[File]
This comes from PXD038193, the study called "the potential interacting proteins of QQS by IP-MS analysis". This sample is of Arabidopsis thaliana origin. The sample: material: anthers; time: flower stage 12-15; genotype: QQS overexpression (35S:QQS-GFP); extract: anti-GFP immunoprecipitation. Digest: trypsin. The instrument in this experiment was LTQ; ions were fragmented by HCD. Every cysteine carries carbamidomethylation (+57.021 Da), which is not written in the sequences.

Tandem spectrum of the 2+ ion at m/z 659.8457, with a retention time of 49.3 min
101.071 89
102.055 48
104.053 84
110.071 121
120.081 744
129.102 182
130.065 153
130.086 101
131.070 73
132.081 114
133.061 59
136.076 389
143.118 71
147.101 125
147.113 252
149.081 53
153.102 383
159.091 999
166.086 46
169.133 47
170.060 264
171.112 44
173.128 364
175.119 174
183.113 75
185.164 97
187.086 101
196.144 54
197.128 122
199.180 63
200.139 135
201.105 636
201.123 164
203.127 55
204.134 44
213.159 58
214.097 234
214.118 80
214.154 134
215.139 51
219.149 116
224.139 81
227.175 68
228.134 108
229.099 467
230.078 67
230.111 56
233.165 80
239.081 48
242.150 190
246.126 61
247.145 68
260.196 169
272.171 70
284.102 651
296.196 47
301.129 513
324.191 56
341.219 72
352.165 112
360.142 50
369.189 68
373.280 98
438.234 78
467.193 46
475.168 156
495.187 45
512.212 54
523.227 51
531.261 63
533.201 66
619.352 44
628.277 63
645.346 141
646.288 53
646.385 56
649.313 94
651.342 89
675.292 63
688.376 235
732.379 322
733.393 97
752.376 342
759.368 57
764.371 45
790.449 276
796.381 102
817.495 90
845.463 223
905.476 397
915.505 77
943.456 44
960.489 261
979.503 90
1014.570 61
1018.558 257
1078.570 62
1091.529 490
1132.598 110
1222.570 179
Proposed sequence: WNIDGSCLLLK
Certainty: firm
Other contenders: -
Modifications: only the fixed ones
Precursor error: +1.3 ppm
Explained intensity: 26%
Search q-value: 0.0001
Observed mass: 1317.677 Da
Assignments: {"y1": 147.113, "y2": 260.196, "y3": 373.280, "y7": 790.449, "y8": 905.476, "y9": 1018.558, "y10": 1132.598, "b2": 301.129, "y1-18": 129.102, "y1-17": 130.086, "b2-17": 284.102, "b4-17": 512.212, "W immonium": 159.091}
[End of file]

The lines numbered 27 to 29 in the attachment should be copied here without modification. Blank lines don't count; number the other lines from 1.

183.113 75
185.164 97
187.086 101